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MIA director Evan Maurer to retire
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Evan Maurer is retiring from his position as director of the Minneapolis Institute of Arts, after 16 years leading the MIA. (Photo courtesy of MIA)

Minneapolis, Minn. — (AP) - Evan Maurer, the charismatic director of the Minneapolis Institute of Arts who eliminated admission fees and worked to bring the arts into the community, will retire after 16 years for health reasons.

Maurer, 60, suffers from a degenerative disease and has been on medical leave since September. He will officially leave the post Feb. 28. The museum announced his resignation on Wednesday.

"For someone who has been a competitive athlete in youth and through college, the idea of getting out of the game before it is finished, at the beginning of the fourth quarter, is very hard," Maurer told the Star Tribune. "But it's time. It's time. I'm starting to come to grips with what that means and what I have to do."

Last year Maurer was Minnesota's highest-paid arts and culture executive, with a salary of $584,307.

He will likely be remembered most for eliminating entrance charges, making the institute one of the country's few major art museums that is free. In addition, Maurer oversaw a $30 million renovation completed in 1998 and launched a $50 million expansion scheduled for completion in spring 2006.

This is the premiere museum that it is today, largely due to the vision of Evan Maurer.
- Ford Bell, MIA board chairman

In his heyday, he seemed to be everywhere - serving on civic art committees, showing up at other museum galas and giving impromptu tours of the institute's collection.

"Evan unquestionably is the most public and civic-minded leader the institute has had in decades," said Minneapolis Mayor R.T. Rybak.

Rybak praised Maurer for "featuring works of native people and communities of color in ways no one had even dreamed of before."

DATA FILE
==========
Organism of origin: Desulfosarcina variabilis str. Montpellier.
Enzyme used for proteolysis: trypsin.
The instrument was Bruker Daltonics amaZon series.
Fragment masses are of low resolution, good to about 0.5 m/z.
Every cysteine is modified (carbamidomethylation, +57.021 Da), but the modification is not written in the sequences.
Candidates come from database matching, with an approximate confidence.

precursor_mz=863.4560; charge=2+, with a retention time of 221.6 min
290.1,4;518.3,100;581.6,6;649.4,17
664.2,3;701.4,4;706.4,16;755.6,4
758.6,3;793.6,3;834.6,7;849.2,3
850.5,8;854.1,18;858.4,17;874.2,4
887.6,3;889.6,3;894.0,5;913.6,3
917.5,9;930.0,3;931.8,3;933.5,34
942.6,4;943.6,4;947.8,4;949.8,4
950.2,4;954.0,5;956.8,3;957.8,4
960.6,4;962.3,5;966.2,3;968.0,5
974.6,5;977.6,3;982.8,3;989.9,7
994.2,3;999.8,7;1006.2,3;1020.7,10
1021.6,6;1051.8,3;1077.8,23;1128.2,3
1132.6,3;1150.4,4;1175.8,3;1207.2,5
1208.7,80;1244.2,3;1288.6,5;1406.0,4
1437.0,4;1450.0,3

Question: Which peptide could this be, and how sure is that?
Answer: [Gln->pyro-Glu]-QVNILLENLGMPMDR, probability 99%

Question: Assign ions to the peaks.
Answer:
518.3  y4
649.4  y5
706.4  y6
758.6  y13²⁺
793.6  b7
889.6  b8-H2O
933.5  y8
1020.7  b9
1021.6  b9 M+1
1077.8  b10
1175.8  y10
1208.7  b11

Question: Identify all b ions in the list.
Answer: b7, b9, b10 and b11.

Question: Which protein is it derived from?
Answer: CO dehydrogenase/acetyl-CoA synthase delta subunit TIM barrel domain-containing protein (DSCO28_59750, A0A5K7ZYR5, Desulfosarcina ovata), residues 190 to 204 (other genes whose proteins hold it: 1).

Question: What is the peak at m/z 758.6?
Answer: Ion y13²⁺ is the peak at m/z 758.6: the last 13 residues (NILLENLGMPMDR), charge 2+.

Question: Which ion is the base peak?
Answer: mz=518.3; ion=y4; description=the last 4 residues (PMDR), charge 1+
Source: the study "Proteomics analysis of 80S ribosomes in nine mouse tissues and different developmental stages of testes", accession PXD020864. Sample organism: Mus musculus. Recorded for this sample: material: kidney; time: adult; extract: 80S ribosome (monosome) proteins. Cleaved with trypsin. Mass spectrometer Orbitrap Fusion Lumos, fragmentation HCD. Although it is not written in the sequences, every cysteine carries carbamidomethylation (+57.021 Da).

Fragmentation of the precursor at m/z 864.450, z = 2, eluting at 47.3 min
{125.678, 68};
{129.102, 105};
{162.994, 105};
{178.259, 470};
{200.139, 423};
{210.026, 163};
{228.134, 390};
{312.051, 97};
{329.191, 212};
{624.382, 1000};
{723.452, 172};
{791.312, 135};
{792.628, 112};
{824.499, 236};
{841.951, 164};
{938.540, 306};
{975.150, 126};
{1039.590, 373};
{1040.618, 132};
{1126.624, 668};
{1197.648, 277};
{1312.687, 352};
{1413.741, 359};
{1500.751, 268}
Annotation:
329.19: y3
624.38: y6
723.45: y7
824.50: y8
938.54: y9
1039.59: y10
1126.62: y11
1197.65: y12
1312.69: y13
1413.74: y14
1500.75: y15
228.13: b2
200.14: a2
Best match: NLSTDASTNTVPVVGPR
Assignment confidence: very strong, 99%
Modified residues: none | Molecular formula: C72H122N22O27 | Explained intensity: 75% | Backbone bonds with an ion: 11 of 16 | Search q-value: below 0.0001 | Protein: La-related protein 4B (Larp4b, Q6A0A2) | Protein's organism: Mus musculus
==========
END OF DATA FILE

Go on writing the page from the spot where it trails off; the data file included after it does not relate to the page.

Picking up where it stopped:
Ford Bell, chairman of the museum's board of directors, praised Maurer's success at building the museum's attendance, collections and endowment.

"This is the premiere museum that it is today largely due to the vision of Evan Maurer," Bell said.

For the past several years, Maurer has struggled with debilitating headaches and back problems. In September he had successful surgery for prostate cancer. He has had previous back surgery and is now receiving physical therapy.

He said he is working "to keep a smile on."

"I've got damaged discs and bones," he said. "It's a degenerative disease I've had all my life."

While Maurer has concealed his pain in public situations, it has been obvious behind the scenes. He has had to lie on the floor or kneel while conducting meetings. He was frequently absent, and the trustees named an interim management team last fall.

The retirement decision was difficult, Maurer said, because he has been committed to the Minneapolis museum for much of his career. Besides directing the institute since 1988, he was a curator there from 1971 to 1973 before moving into a curatorial post at the Art Institute of Chicago and then heading the University of Michigan Museum of Art.

Other highlights of his Minneapolis tenure include a popular show of Egyptian antiquities in 2003, important exhibits of American landscapes and British and French romantic-era paintings, and those of American Indian clothing and artifacts.

He also staged shows of "Star Wars" memorabilia and custom-made guns that had populist overtones but drew criticism from some as being out of place in an art museum.

Maurer's contract runs for another 18 months but he will have "no further obligations to the MIA" after his resignation, Bell said.

The trustees have named him director emeritus in recognition of his unique impact on the institution and the museum's board of directors plans a national search for a new director.

Last fall, Asian art curator Robert Jacobsen was named acting associate director of collections and exhibitions, while Pat Grazzini, the associate director and chief operating officer, continued overseeing finances and administrative tasks.

(Copyright 2005 by The Associated Press. All Rights Reserved.)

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